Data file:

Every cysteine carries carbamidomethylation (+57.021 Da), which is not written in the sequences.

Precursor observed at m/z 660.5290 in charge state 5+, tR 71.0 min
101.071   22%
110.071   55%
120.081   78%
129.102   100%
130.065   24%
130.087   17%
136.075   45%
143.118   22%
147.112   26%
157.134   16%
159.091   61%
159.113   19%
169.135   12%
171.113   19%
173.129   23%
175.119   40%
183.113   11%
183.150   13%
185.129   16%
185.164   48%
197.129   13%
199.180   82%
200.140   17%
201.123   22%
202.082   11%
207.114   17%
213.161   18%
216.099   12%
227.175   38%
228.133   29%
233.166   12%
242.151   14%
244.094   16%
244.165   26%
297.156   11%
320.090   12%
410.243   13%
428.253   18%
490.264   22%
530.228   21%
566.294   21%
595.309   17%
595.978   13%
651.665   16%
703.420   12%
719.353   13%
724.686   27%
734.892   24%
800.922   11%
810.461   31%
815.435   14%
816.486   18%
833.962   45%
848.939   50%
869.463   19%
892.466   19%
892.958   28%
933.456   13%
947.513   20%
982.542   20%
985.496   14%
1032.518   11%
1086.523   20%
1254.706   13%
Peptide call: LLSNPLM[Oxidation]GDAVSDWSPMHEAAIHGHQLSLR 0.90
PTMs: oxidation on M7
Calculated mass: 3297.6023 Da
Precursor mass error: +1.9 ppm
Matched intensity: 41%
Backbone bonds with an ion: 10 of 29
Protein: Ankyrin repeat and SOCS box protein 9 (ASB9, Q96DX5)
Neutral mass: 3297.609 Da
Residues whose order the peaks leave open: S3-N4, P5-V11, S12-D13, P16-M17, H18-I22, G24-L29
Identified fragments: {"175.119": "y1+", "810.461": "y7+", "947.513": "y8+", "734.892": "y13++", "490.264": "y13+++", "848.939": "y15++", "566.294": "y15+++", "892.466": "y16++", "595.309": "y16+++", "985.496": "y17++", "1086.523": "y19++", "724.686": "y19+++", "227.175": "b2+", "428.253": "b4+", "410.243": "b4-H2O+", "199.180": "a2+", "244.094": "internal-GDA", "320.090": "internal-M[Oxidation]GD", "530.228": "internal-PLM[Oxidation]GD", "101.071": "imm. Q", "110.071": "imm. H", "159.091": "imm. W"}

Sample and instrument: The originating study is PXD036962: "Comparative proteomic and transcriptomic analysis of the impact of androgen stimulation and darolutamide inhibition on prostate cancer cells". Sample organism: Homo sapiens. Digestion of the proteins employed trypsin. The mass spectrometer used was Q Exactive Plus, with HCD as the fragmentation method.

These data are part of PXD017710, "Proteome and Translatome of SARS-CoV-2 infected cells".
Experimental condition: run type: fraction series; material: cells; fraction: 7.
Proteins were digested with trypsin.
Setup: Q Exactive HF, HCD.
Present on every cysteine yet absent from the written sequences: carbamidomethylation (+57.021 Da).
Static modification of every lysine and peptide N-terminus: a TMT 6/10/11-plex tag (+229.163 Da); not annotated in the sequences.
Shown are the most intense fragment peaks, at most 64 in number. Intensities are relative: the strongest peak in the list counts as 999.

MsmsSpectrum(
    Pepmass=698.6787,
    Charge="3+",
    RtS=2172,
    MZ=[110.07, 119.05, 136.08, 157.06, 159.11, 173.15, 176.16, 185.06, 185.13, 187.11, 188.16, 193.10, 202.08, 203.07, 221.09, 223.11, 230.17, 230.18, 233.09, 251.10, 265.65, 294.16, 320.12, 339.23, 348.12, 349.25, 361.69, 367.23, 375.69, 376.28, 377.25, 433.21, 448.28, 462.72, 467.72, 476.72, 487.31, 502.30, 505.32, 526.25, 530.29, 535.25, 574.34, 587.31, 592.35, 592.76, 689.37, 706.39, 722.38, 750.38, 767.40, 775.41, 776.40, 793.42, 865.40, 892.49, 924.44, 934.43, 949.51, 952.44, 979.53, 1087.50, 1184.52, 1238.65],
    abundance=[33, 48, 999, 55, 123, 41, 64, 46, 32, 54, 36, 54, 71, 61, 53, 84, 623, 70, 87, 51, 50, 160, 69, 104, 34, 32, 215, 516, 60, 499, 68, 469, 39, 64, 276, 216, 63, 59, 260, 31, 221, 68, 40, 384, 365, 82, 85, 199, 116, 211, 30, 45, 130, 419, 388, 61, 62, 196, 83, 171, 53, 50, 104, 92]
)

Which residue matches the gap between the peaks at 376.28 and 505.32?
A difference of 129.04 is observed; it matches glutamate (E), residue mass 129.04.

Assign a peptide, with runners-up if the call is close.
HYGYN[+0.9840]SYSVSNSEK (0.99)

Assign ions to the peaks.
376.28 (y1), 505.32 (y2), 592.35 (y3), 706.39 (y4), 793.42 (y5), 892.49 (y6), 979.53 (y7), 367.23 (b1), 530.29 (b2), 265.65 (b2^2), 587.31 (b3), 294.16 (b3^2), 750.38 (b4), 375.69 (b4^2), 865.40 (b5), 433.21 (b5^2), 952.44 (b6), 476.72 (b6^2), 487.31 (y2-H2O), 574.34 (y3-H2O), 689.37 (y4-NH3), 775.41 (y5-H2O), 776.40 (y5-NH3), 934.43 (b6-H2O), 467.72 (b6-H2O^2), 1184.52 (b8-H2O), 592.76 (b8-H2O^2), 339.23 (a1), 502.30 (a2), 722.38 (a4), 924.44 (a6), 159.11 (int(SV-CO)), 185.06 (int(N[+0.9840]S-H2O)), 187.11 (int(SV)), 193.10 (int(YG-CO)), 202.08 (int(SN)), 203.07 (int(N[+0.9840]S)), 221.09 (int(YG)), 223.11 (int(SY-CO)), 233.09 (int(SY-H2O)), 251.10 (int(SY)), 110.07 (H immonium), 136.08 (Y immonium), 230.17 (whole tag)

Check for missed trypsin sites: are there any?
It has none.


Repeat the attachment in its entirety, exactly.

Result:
Every cysteine carries carbamidomethylation (+57.021 Da), which is not written in the sequences.

Precursor observed at m/z 660.5290 in charge state 5+, tR 71.0 min
101.071   22%
110.071   55%
120.081   78%
129.102   100%
130.065   24%
130.087   17%
136.075   45%
143.118   22%
147.112   26%
157.134   16%
159.091   61%
159.113   19%
169.135   12%
171.113   19%
173.129   23%
175.119   40%
183.113   11%
183.150   13%
185.129   16%
185.164   48%
197.129   13%
199.180   82%
200.140   17%
201.123   22%
202.082   11%
207.114   17%
213.161   18%
216.099   12%
227.175   38%
228.133   29%
233.166   12%
242.151   14%
244.094   16%
244.165   26%
297.156   11%
320.090   12%
410.243   13%
428.253   18%
490.264   22%
530.228   21%
566.294   21%
595.309   17%
595.978   13%
651.665   16%
703.420   12%
719.353   13%
724.686   27%
734.892   24%
800.922   11%
810.461   31%
815.435   14%
816.486   18%
833.962   45%
848.939   50%
869.463   19%
892.466   19%
892.958   28%
933.456   13%
947.513   20%
982.542   20%
985.496   14%
1032.518   11%
1086.523   20%
1254.706   13%
Peptide call: LLSNPLM[Oxidation]GDAVSDWSPMHEAAIHGHQLSLR 0.90
PTMs: oxidation on M7
Calculated mass: 3297.6023 Da
Precursor mass error: +1.9 ppm
Matched intensity: 41%
Backbone bonds with an ion: 10 of 29
Protein: Ankyrin repeat and SOCS box protein 9 (ASB9, Q96DX5)
Neutral mass: 3297.609 Da
Residues whose order the peaks leave open: S3-N4, P5-V11, S12-D13, P16-M17, H18-I22, G24-L29
Identified fragments: {"175.119": "y1+", "810.461": "y7+", "947.513": "y8+", "734.892": "y13++", "490.264": "y13+++", "848.939": "y15++", "566.294": "y15+++", "892.466": "y16++", "595.309": "y16+++", "985.496": "y17++", "1086.523": "y19++", "724.686": "y19+++", "227.175": "b2+", "428.253": "b4+", "410.243": "b4-H2O+", "199.180": "a2+", "244.094": "internal-GDA", "320.090": "internal-M[Oxidation]GD", "530.228": "internal-PLM[Oxidation]GD", "101.071": "imm. Q", "110.071": "imm. H", "159.091": "imm. W"}

Sample and instrument: The originating study is PXD036962: "Comparative proteomic and transcriptomic analysis of the impact of androgen stimulation and darolutamide inhibition on prostate cancer cells". Sample organism: Homo sapiens. Digestion of the proteins employed trypsin. The mass spectrometer used was Q Exactive Plus, with HCD as the fragmentation method.

These data are part of PXD017710, "Proteome and Translatome of SARS-CoV-2 infected cells".
Experimental condition: run type: fraction series; material: cells; fraction: 7.
Proteins were digested with trypsin.
Setup: Q Exactive HF, HCD.
Present on every cysteine yet absent from the written sequences: carbamidomethylation (+57.021 Da).
Static modification of every lysine and peptide N-terminus: a TMT 6/10/11-plex tag (+229.163 Da); not annotated in the sequences.
Shown are the most intense fragment peaks, at most 64 in number. Intensities are relative: the strongest peak in the list counts as 999.

MsmsSpectrum(
    Pepmass=698.6787,
    Charge="3+",
    RtS=2172,
    MZ=[110.07, 119.05, 136.08, 157.06, 159.11, 173.15, 176.16, 185.06, 185.13, 187.11, 188.16, 193.10, 202.08, 203.07, 221.09, 223.11, 230.17, 230.18, 233.09, 251.10, 265.65, 294.16, 320.12, 339.23, 348.12, 349.25, 361.69, 367.23, 375.69, 376.28, 377.25, 433.21, 448.28, 462.72, 467.72, 476.72, 487.31, 502.30, 505.32, 526.25, 530.29, 535.25, 574.34, 587.31, 592.35, 592.76, 689.37, 706.39, 722.38, 750.38, 767.40, 775.41, 776.40, 793.42, 865.40, 892.49, 924.44, 934.43, 949.51, 952.44, 979.53, 1087.50, 1184.52, 1238.65],
    abundance=[33, 48, 999, 55, 123, 41, 64, 46, 32, 54, 36, 54, 71, 61, 53, 84, 623, 70, 87, 51, 50, 160, 69, 104, 34, 32, 215, 516, 60, 499, 68, 469, 39, 64, 276, 216, 63, 59, 260, 31, 221, 68, 40, 384, 365, 82, 85, 199, 116, 211, 30, 45, 130, 419, 388, 61, 62, 196, 83, 171, 53, 50, 104, 92]
)

Which residue matches the gap between the peaks at 376.28 and 505.32?
A difference of 129.04 is observed; it matches glutamate (E), residue mass 129.04.

Assign a peptide, with runners-up if the call is close.
HYGYN[+0.9840]SYSVSNSEK (0.99)

Assign ions to the peaks.
376.28 (y1), 505.32 (y2), 592.35 (y3), 706.39 (y4), 793.42 (y5), 892.49 (y6), 979.53 (y7), 367.23 (b1), 530.29 (b2), 265.65 (b2^2), 587.31 (b3), 294.16 (b3^2), 750.38 (b4), 375.69 (b4^2), 865.40 (b5), 433.21 (b5^2), 952.44 (b6), 476.72 (b6^2), 487.31 (y2-H2O), 574.34 (y3-H2O), 689.37 (y4-NH3), 775.41 (y5-H2O), 776.40 (y5-NH3), 934.43 (b6-H2O), 467.72 (b6-H2O^2), 1184.52 (b8-H2O), 592.76 (b8-H2O^2), 339.23 (a1), 502.30 (a2), 722.38 (a4), 924.44 (a6), 159.11 (int(SV-CO)), 185.06 (int(N[+0.9840]S-H2O)), 187.11 (int(SV)), 193.10 (int(YG-CO)), 202.08 (int(SN)), 203.07 (int(N[+0.9840]S)), 221.09 (int(YG)), 223.11 (int(SY-CO)), 233.09 (int(SY-H2O)), 251.10 (int(SY)), 110.07 (H immonium), 136.08 (Y immonium), 230.17 (whole tag)

Check for missed trypsin sites: are there any?
It has none.